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A Low Note for Agent Carter’s Season 2 Finale

by on March 2, 2016

43 mins


Episode 10 – Hollywood Ending

The season finale of Agent Carter was all fizzle and very little bang. Hollywood Ending played out almost excruciatingly formulaic, save for some small moments.

It is almost painful to write that a show that has been as charming as Agent Carter has been did not have a strong close. And with the uncertainty of a third season, due to Hayley Atwell possibly into other projects, we may never get the answers to who shot Agent Thompson and what does the Council’s pin unlock as a key. In addition, we may never learn of the war crimes Peggy is said to have committed. Now, a day season finale does not necessarily spell doom for a show, and we certainly hope it doesn’t in this case.

Let’s get on with the good.

Every time Howard Stark appears on screen, you know anything out of his mouth will be golden. This episode was chock full of the senior Stark, played once again by Dominic Cooper, adding touches of delight. His role in this episode is to put his head together with Wilkes and Samberley and create a way to open and close the Zero Matter rift. Wilkes, recently freed of the Zero Matter, ends up conceding to his guilt. He feels he cannot pursue a relationship with Peggy because of the threats he made against her while consumed with the Matter. Peggy, who in earlier episodes had been displaying incredible affection and passion for him also gives up the fight. Wilkes didn’t get totally shafted, he did end up with a job from Stark.

aint messing with my clique

Another positive is the look into Whitney Frost after she is arrested. She has spiraled into delusion, and when Manfreddi goes to visit her in the psych ward, you do feel for him when the attendant tells him to ditch the flowers. As I’ve said multiple times, Wynn Everett has been a masterful actor throughout this entire season. The juxtaposition between her imagining Cal and her quest for power vs the reality of her clawing at her face and staring off to nothing was well-done.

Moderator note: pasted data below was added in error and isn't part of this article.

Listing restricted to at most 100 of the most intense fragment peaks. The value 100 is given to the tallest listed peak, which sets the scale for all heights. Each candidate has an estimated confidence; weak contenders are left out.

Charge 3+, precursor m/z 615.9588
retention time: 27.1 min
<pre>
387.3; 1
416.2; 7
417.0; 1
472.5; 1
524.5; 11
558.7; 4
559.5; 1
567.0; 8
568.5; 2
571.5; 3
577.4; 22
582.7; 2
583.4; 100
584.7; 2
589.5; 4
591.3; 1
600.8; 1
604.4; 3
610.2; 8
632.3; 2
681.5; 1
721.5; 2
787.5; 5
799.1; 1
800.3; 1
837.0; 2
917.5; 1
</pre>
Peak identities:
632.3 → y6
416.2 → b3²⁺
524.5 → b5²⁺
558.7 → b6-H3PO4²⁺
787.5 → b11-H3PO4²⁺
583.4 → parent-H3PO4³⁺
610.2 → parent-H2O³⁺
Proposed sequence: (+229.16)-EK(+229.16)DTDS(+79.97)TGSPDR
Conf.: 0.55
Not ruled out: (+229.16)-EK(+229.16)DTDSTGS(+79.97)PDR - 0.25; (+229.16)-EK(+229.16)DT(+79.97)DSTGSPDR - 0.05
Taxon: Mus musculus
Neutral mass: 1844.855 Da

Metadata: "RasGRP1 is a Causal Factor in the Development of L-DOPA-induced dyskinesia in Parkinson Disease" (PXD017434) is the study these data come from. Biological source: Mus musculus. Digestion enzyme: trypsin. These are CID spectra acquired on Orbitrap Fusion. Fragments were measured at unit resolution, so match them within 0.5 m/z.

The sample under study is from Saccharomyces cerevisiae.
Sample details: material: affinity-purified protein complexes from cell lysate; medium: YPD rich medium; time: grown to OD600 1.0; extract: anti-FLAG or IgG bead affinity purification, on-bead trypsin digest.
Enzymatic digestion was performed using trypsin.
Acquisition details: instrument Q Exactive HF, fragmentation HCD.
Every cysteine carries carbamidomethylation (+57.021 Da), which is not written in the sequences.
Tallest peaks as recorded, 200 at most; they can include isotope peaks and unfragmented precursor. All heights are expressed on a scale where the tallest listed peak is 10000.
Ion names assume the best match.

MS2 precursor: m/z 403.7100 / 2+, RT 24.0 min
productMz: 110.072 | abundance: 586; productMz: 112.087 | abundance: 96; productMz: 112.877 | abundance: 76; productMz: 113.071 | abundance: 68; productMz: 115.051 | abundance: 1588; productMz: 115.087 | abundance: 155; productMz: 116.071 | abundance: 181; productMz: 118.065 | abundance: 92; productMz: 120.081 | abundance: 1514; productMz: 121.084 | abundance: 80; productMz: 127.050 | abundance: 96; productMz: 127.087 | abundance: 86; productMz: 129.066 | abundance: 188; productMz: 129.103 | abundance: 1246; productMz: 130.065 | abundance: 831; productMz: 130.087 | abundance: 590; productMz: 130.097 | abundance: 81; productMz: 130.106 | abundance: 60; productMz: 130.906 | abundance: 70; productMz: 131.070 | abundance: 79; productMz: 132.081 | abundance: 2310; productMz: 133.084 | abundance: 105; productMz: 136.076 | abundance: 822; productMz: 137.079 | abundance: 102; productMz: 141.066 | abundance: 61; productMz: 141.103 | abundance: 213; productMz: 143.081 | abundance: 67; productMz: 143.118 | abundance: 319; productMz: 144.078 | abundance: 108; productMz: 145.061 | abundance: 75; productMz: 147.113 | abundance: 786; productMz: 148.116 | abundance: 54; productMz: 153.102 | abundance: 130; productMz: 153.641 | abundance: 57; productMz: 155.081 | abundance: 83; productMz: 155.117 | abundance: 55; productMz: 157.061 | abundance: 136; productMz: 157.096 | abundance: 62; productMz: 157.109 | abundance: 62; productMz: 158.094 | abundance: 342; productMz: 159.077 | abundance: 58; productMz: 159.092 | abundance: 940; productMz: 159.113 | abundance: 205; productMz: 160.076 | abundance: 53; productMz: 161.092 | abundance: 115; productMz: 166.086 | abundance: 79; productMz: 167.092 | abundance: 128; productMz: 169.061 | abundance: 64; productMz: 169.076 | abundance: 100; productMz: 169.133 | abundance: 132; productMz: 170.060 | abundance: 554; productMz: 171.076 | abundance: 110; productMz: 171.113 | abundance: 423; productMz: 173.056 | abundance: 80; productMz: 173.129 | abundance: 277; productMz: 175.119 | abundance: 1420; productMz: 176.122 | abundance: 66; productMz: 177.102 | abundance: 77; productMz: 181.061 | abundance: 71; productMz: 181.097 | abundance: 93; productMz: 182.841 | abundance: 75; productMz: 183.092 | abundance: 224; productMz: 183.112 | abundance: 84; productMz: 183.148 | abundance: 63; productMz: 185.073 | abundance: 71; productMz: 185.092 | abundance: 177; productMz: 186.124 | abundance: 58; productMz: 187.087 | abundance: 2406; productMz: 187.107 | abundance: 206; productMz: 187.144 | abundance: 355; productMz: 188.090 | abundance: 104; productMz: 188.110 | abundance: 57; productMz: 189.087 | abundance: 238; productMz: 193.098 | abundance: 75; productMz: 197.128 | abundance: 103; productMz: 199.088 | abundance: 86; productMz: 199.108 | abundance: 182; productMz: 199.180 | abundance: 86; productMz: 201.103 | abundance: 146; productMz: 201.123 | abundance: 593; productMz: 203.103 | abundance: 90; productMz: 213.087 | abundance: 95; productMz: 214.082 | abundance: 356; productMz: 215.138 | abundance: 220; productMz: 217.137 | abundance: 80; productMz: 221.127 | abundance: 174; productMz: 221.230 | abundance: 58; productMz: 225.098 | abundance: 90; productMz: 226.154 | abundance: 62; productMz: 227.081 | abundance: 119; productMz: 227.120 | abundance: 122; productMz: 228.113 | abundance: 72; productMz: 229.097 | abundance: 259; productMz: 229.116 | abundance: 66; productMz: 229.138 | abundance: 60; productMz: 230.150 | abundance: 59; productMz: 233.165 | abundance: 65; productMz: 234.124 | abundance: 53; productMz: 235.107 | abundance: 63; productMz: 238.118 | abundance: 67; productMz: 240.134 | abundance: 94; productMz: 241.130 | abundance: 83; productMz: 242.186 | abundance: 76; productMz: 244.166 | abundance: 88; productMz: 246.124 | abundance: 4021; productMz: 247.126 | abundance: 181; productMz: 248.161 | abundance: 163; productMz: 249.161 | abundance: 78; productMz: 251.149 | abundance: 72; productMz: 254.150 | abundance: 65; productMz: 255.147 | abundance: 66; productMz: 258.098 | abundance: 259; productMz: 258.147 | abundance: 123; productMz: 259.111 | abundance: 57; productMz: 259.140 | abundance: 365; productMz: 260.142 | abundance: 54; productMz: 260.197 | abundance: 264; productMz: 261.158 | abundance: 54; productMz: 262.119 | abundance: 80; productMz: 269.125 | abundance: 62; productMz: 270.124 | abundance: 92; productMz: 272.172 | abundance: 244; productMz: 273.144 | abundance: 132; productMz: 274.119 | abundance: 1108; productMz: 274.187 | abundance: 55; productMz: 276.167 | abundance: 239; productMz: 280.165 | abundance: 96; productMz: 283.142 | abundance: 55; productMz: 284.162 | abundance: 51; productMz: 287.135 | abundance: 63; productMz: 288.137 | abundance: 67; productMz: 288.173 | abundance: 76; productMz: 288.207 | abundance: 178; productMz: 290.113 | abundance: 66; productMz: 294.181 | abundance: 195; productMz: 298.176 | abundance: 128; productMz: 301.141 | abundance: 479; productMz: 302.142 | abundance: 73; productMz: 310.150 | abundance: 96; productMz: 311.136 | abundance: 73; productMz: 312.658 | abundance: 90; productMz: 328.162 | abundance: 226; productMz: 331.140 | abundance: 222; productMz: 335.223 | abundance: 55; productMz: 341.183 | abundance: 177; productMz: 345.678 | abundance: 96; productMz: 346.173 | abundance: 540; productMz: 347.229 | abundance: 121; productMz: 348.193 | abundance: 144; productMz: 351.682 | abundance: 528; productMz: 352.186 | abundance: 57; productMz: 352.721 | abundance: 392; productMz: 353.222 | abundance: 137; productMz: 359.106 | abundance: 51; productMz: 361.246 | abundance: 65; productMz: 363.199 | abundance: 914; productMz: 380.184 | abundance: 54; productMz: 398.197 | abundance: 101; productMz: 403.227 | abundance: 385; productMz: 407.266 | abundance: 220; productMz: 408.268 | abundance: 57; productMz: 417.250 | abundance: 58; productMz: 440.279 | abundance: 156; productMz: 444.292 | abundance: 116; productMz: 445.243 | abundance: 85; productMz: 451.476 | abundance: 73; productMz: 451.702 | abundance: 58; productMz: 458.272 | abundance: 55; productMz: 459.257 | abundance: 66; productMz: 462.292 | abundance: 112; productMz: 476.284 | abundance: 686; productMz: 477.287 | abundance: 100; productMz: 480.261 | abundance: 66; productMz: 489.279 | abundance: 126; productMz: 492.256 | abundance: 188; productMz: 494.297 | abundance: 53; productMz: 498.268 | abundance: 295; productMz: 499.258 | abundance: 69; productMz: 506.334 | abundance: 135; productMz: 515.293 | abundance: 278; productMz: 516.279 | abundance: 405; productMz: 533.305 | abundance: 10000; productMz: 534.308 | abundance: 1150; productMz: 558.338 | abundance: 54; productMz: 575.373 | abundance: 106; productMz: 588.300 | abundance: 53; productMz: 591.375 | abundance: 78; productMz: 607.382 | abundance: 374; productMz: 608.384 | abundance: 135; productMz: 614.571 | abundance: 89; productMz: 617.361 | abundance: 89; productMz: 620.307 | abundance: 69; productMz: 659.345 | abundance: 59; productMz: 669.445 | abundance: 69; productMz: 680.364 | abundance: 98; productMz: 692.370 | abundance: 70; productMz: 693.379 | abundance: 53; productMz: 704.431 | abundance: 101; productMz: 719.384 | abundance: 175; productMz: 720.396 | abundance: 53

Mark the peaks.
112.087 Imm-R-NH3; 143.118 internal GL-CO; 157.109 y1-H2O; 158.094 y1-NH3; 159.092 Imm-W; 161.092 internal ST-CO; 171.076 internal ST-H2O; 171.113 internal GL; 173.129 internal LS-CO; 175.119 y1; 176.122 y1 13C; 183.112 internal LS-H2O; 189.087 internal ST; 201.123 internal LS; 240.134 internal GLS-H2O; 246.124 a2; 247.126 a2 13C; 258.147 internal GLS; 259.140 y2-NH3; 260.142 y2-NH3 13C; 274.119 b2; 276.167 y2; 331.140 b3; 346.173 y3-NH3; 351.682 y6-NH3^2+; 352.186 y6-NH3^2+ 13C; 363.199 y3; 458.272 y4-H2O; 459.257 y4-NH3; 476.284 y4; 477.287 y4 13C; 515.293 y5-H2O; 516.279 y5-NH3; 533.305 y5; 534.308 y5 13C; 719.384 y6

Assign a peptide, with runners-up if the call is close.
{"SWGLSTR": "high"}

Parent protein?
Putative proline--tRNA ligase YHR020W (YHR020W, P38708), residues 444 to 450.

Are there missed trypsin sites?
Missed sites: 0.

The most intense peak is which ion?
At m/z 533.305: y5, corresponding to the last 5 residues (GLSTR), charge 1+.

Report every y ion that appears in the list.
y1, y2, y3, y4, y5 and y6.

It was a nice touch to add in Ana’s return home and her insistence that Peggy take one last drive with Jarvis before returning to New York. Jarvis is quick to point out to Peggy that yes, all of her life may be back in New York, but there could be one thing in California for her. He gives her the benefit of the doubt and says that there are a few things even he likes about living in. Los Angeles, including tacos.


This leads up to Peggy visiting Sousa at the SSR office to sign the closing of the Isodyne case. Sousa begins to reprimand her, for letting her emotion into her work by jumping on the line Sousa had tied himself to in hopes of closing the rift. While the conversational writing here is good, and the subsequent kiss that follows is adorable, there is something that doesn’t quite sit right in this scene. Perhaps due to the unconvincing nature of the interaction between Peggy and Wilkes and why they weren’t going to pursue a relationship.

jarvis and stark ac

As mentioned before, the finale lent itself to very predictable plots. There were no hitches in their plans or setbacks, and the overall execution of the SSR defeating Frost were anticlimactic. The threat of the Zero Matter rift didn’t balloon up to worrisome proportions. As far as the big showdown with Frost, it illicit end very little reaction on my head.


For a finale, the overall plot felt concocted far too directly. At least we have Stark’s witty banter and silly antics to wash over the letdown.




Anything that came out of Howard Stark's mouth


Little shock value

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Bottom Line

All fizzle with little bang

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